Guerrero is gearing up to direct a feature she’s writing entitled Los Valientes about a gay, undocumented immigrant who finds his life turned upside down after traveling to a conservative Pennsylvania town.
Though the Mexican director Alfonso Arau started out as an actor (some of his acting credits include The Wild Bunch, Three Amigos, and Romancing the Stone), he eventually transitioned to directing.
Arau’s two most well-known works are 1992’s Like Water for Chocolate and 1995’s A Walk in the Clouds. The former was based on the novel written by Arau’s then-wife Laura Esquivel, became the highest-grossing non-English-language film ever released in the United States at the time, and even got nominated for the Golden Globe Award for Best Foreign Language Film.
Gloria Calderon Kellett
Perhaps one of her biggest credits is her work on One Day at a Time, which she created, wrote, executive produced, and even acted as co-show runner for the Netflix series.
Kellett grew up in Beaverton, Oregon, and San Diego, California, and earned her degree in Communications and Theater Arts from Marymount University. She’s not stepping into directing without some experience. She directed two shorts a few years ago, Mouthbreather and Blind, and an episode of the webseries Misery Loves Company in 2017. Earlier this year, Kellett announced she is developing a new TV show for CBS, History of Them.
Mexican-Guatemalan-American filmmaker Marvin Lemus got his start in digital production, working on viral videos and marketing campaigns, including those utilized in the film Dear White People. After dabbling in shorts Lemus transitioned to creating his first series. The result was a web series titled Gente-fied.
Along with his countrymen, Alfonso Cuarón has distinguished himself as one of the greatest directors of our time. Working in different genres, Cuarón has been both critically and commercially successful as well as becoming the first Latin American to win the Academy Award for Best Director.
Cuarón’s directorial debut was 1991’s Solo con tu pareja, but his first success came with his second film – A Little Princess which was nominated for two Oscars. Y tu mamá también was a massive hit and got nominated for the Academy Award for Best Original Screenplay.
Cuarón followed these achievements with Harry Potter and the Prisoner of Azkaban which got two Oscar nominations and is still considered to be the best installment in the franchise. His latest films, Gravity and Roma, both received multiple award nominations winning seven and three Oscars respectively. For both films, Cuarón won the Best Director award just like Iñárritu did.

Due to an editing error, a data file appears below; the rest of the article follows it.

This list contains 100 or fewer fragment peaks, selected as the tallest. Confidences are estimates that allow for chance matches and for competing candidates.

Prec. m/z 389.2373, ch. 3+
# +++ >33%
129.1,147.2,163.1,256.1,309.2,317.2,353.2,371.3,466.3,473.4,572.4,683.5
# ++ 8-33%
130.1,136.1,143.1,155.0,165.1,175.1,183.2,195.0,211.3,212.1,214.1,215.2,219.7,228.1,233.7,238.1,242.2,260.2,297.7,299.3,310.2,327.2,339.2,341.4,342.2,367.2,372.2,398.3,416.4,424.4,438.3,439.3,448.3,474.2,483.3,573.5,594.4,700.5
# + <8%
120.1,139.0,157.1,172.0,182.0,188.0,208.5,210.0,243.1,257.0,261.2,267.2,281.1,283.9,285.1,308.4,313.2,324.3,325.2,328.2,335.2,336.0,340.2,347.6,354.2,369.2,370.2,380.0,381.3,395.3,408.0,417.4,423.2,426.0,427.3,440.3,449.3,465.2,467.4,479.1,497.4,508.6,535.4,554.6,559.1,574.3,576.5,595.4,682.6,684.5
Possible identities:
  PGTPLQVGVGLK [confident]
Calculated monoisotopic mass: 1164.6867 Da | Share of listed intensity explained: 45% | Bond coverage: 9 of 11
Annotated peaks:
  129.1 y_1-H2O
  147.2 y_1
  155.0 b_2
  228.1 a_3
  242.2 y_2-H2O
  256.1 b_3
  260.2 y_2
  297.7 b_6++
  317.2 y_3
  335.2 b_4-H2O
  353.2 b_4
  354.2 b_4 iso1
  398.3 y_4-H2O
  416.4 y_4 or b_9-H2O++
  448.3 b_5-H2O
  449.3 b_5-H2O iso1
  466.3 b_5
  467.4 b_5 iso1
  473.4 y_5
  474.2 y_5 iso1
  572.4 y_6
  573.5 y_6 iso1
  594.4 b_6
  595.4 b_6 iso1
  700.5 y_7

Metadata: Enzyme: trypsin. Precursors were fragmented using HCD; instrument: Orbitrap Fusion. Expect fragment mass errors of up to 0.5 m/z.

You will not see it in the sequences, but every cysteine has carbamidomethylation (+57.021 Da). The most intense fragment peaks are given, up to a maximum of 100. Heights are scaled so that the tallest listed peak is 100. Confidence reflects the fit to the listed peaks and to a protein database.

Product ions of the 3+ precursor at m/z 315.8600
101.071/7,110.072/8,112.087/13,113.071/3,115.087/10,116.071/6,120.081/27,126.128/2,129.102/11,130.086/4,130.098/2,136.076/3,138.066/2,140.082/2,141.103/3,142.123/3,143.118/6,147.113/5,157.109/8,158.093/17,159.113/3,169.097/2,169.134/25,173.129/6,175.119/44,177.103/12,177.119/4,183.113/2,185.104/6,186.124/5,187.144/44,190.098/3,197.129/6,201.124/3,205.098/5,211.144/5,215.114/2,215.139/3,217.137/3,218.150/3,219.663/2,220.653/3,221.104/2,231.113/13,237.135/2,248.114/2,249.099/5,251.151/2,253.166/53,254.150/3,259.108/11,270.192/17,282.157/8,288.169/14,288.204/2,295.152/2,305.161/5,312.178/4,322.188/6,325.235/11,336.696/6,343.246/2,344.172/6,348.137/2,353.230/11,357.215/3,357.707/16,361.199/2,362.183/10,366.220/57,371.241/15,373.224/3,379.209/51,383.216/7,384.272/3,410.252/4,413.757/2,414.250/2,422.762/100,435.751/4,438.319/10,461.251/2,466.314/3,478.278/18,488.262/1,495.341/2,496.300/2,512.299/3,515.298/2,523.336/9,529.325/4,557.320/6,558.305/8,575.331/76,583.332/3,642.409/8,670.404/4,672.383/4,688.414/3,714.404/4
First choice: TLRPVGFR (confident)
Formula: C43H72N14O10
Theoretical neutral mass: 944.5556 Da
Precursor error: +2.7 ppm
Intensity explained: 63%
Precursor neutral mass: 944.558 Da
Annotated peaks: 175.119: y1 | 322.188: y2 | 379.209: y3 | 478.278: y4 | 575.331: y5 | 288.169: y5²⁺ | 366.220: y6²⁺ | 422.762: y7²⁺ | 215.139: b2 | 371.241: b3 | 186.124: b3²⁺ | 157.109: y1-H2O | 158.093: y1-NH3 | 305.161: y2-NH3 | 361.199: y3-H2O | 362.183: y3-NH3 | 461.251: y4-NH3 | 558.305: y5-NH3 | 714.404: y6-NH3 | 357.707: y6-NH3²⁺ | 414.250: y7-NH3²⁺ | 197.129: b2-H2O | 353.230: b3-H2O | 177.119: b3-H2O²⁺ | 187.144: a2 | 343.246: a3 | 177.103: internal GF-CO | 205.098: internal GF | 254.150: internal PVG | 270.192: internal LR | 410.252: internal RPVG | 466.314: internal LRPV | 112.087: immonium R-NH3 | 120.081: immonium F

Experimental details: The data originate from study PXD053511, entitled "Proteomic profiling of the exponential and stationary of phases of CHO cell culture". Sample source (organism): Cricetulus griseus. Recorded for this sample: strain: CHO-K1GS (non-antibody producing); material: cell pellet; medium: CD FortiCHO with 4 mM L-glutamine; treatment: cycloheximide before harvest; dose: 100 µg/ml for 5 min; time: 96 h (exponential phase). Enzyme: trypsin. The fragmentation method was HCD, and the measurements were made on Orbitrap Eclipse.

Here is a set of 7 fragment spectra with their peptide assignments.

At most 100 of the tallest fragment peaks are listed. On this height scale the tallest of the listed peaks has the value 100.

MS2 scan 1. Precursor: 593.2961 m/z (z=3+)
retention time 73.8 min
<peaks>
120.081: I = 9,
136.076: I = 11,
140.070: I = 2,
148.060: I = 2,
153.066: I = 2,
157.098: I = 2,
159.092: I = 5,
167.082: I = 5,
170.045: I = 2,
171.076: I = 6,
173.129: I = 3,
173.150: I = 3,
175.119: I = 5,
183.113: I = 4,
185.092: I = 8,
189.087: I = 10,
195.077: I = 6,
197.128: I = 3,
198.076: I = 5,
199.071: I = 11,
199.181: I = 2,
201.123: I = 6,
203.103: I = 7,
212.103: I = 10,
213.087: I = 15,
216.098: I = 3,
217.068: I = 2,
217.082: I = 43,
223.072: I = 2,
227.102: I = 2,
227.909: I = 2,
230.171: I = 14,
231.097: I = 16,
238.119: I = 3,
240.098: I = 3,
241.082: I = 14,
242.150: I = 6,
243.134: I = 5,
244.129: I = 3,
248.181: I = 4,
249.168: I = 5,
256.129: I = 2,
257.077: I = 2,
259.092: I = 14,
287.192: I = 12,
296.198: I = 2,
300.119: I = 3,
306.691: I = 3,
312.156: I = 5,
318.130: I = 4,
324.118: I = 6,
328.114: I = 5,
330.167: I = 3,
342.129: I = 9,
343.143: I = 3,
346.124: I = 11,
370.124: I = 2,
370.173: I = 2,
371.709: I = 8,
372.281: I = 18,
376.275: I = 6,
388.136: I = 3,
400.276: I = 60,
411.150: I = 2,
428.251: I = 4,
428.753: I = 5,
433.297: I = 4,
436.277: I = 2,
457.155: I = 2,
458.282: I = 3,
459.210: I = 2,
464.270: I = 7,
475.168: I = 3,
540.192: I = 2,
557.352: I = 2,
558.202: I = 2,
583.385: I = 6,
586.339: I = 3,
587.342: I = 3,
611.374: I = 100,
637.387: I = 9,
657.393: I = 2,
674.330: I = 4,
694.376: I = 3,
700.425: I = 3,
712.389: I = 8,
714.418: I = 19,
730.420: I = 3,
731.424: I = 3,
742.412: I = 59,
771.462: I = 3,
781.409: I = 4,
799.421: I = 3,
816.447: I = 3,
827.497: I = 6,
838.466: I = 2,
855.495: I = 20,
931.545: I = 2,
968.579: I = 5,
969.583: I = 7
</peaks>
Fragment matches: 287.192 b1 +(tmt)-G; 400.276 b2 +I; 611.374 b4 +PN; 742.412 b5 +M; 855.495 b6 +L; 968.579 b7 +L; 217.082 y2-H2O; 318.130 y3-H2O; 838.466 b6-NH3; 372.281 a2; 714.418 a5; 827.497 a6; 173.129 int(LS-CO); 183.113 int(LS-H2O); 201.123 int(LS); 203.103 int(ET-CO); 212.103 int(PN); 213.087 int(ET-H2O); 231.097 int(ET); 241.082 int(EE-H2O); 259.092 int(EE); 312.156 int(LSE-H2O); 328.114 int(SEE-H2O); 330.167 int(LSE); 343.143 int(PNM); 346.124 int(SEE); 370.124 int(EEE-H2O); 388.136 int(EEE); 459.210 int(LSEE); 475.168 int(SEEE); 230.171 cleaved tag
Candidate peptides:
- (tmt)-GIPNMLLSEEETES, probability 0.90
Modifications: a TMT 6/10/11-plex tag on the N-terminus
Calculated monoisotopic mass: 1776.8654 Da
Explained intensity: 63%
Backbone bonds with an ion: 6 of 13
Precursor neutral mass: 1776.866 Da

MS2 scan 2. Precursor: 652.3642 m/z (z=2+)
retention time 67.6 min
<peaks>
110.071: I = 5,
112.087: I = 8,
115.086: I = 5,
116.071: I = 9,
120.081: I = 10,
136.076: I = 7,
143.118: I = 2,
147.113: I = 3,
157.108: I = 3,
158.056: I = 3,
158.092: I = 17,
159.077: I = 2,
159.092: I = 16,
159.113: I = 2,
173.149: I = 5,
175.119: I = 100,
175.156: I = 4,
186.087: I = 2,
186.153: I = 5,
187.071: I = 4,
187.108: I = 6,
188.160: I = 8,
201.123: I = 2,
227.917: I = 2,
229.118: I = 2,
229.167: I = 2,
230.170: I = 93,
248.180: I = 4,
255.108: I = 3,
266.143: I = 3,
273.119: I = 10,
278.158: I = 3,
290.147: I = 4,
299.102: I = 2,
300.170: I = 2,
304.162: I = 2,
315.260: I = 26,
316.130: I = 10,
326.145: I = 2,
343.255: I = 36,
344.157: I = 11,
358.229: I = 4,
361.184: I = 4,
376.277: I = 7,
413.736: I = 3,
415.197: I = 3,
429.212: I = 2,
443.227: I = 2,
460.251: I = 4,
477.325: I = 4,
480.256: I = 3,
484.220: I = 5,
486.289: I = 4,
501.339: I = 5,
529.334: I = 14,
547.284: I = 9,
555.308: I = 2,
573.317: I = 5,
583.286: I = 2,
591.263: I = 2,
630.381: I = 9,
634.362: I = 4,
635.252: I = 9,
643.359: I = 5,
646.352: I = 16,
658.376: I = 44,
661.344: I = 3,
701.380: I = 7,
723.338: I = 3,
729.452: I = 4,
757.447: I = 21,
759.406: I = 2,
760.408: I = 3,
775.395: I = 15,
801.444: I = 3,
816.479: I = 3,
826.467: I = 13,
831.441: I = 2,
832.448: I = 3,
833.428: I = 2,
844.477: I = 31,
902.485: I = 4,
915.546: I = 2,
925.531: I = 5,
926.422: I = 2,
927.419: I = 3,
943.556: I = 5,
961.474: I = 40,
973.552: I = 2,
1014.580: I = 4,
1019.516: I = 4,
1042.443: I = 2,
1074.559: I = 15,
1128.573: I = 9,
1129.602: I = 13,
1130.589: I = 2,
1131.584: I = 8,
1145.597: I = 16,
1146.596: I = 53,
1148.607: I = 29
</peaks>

Guillermo del Toro
It’s no secret that Guillermo del Toro is close friends with the two other prominent Mexican directors working today (Alejandro González Iñárritu and Alfonso Cuarón) with the trio being collectively known as “The Three Amigos of Cinema”. And their acclaim and success stem from their immense talent and hard work.
Del Toro has directed big-budget movies like Blade II and Hellboy (for which he also directed a sequel later on) before directing critically-acclaimed Pan’s Labyrinth which went on to be nominated for multiple awards. del Toro also directed Pacific Rim, Crimson Peak, and the Academy Award-winning The Shape of Water.
Alejandro González Iñárritu
Undoubtedly, Alejandro González Iñárritu is among the most successful directors working today – not just in his own country but internationally. Moreover, this worldwide success is probably tied to the fact that Iñárritu loves telling international stories and his films always have diverse casts.
Iñárritu’s directorial debut was 2000’s Amores perros which was the first installment in his Trilogy of Death and was nominated for the Academy Award for Best Foreign Language Film. The two films that followed were also a part of the trilogy: 21 Grams which was nominated for two Oscars and Babel which won the Best Director at the Cannes Film Festival, won the Golden Globe Award for Best Drama, and got seven Oscar nominations.
But the most successful works of Iñárritu are definitely his two latest films: Birdman which won four Oscars and The Revenant which won three Oscars. In both cases, Iñárritu took home the Best Director award.